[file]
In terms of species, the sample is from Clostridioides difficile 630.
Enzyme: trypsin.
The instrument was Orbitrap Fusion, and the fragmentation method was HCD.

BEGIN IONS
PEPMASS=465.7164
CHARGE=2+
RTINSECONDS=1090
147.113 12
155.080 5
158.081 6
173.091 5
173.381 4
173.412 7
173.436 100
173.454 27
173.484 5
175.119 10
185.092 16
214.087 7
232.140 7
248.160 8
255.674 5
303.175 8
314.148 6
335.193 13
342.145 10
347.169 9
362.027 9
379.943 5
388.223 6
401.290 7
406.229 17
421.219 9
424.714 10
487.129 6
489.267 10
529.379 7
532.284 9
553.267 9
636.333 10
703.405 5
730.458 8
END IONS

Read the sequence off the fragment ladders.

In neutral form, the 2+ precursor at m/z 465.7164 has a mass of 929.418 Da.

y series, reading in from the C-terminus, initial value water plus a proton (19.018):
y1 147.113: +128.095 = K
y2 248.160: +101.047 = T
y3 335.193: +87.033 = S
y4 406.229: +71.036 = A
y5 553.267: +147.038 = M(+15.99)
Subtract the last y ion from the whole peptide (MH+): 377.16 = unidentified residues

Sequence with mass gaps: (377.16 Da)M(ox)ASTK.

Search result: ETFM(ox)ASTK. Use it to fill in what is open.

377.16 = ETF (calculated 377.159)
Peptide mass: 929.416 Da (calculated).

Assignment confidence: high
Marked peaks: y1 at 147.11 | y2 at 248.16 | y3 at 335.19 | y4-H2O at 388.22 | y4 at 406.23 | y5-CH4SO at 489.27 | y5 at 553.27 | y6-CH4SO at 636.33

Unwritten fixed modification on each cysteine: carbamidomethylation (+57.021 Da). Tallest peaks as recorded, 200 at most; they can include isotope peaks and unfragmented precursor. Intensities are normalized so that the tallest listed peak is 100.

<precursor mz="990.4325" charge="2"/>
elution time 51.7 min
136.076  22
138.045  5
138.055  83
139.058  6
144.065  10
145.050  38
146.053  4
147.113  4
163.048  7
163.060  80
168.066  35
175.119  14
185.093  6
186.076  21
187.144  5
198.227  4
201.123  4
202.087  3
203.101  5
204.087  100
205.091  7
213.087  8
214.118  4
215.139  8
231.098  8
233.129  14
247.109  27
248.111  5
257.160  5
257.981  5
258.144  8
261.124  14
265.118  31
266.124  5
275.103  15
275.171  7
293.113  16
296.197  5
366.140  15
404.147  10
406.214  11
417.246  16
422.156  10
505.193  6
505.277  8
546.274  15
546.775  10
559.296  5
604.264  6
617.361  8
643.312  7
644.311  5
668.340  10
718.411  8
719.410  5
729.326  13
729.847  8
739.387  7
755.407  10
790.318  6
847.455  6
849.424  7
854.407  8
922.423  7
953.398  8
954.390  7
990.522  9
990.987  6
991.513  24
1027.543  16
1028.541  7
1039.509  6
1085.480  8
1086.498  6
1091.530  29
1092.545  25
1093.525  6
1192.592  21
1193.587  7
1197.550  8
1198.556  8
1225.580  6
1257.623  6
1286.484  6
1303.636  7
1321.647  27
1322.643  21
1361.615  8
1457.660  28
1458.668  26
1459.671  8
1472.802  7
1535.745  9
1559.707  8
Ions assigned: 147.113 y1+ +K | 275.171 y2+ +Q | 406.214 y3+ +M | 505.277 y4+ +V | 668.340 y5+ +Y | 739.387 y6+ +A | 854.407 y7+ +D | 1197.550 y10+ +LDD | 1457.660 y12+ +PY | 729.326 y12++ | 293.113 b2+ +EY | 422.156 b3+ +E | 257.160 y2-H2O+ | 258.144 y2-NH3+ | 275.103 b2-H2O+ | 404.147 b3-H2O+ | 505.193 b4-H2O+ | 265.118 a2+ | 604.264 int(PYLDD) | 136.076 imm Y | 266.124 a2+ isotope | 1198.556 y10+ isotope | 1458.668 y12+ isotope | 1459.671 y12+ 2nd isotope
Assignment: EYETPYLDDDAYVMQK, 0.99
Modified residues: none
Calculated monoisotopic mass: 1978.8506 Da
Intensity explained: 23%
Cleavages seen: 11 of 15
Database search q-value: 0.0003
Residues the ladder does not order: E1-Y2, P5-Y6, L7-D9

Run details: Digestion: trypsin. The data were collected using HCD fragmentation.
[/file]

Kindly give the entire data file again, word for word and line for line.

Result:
In terms of species, the sample is from Clostridioides difficile 630.
Enzyme: trypsin.
The instrument was Orbitrap Fusion, and the fragmentation method was HCD.

BEGIN IONS
PEPMASS=465.7164
CHARGE=2+
RTINSECONDS=1090
147.113 12
155.080 5
158.081 6
173.091 5
173.381 4
173.412 7
173.436 100
173.454 27
173.484 5
175.119 10
185.092 16
214.087 7
232.140 7
248.160 8
255.674 5
303.175 8
314.148 6
335.193 13
342.145 10
347.169 9
362.027 9
379.943 5
388.223 6
401.290 7
406.229 17
421.219 9
424.714 10
487.129 6
489.267 10
529.379 7
532.284 9
553.267 9
636.333 10
703.405 5
730.458 8
END IONS

Read the sequence off the fragment ladders.

In neutral form, the 2+ precursor at m/z 465.7164 has a mass of 929.418 Da.

y series, reading in from the C-terminus, initial value water plus a proton (19.018):
y1 147.113: +128.095 = K
y2 248.160: +101.047 = T
y3 335.193: +87.033 = S
y4 406.229: +71.036 = A
y5 553.267: +147.038 = M(+15.99)
Subtract the last y ion from the whole peptide (MH+): 377.16 = unidentified residues

Sequence with mass gaps: (377.16 Da)M(ox)ASTK.

Search result: ETFM(ox)ASTK. Use it to fill in what is open.

377.16 = ETF (calculated 377.159)
Peptide mass: 929.416 Da (calculated).

Assignment confidence: high
Marked peaks: y1 at 147.11 | y2 at 248.16 | y3 at 335.19 | y4-H2O at 388.22 | y4 at 406.23 | y5-CH4SO at 489.27 | y5 at 553.27 | y6-CH4SO at 636.33

Unwritten fixed modification on each cysteine: carbamidomethylation (+57.021 Da). Tallest peaks as recorded, 200 at most; they can include isotope peaks and unfragmented precursor. Intensities are normalized so that the tallest listed peak is 100.

<precursor mz="990.4325" charge="2"/>
elution time 51.7 min
136.076  22
138.045  5
138.055  83
139.058  6
144.065  10
145.050  38
146.053  4
147.113  4
163.048  7
163.060  80
168.066  35
175.119  14
185.093  6
186.076  21
187.144  5
198.227  4
201.123  4
202.087  3
203.101  5
204.087  100
205.091  7
213.087  8
214.118  4
215.139  8
231.098  8
233.129  14
247.109  27
248.111  5
257.160  5
257.981  5
258.144  8
261.124  14
265.118  31
266.124  5
275.103  15
275.171  7
293.113  16
296.197  5
366.140  15
404.147  10
406.214  11
417.246  16
422.156  10
505.193  6
505.277  8
546.274  15
546.775  10
559.296  5
604.264  6
617.361  8
643.312  7
644.311  5
668.340  10
718.411  8
719.410  5
729.326  13
729.847  8
739.387  7
755.407  10
790.318  6
847.455  6
849.424  7
854.407  8
922.423  7
953.398  8
954.390  7
990.522  9
990.987  6
991.513  24
1027.543  16
1028.541  7
1039.509  6
1085.480  8
1086.498  6
1091.530  29
1092.545  25
1093.525  6
1192.592  21
1193.587  7
1197.550  8
1198.556  8
1225.580  6
1257.623  6
1286.484  6
1303.636  7
1321.647  27
1322.643  21
1361.615  8
1457.660  28
1458.668  26
1459.671  8
1472.802  7
1535.745  9
1559.707  8
Ions assigned: 147.113 y1+ +K | 275.171 y2+ +Q | 406.214 y3+ +M | 505.277 y4+ +V | 668.340 y5+ +Y | 739.387 y6+ +A | 854.407 y7+ +D | 1197.550 y10+ +LDD | 1457.660 y12+ +PY | 729.326 y12++ | 293.113 b2+ +EY | 422.156 b3+ +E | 257.160 y2-H2O+ | 258.144 y2-NH3+ | 275.103 b2-H2O+ | 404.147 b3-H2O+ | 505.193 b4-H2O+ | 265.118 a2+ | 604.264 int(PYLDD) | 136.076 imm Y | 266.124 a2+ isotope | 1198.556 y10+ isotope | 1458.668 y12+ isotope | 1459.671 y12+ 2nd isotope
Assignment: EYETPYLDDDAYVMQK, 0.99
Modified residues: none
Calculated monoisotopic mass: 1978.8506 Da
Intensity explained: 23%
Cleavages seen: 11 of 15
Database search q-value: 0.0003
Residues the ladder does not order: E1-Y2, P5-Y6, L7-D9

Run details: Digestion: trypsin. The data were collected using HCD fragmentation.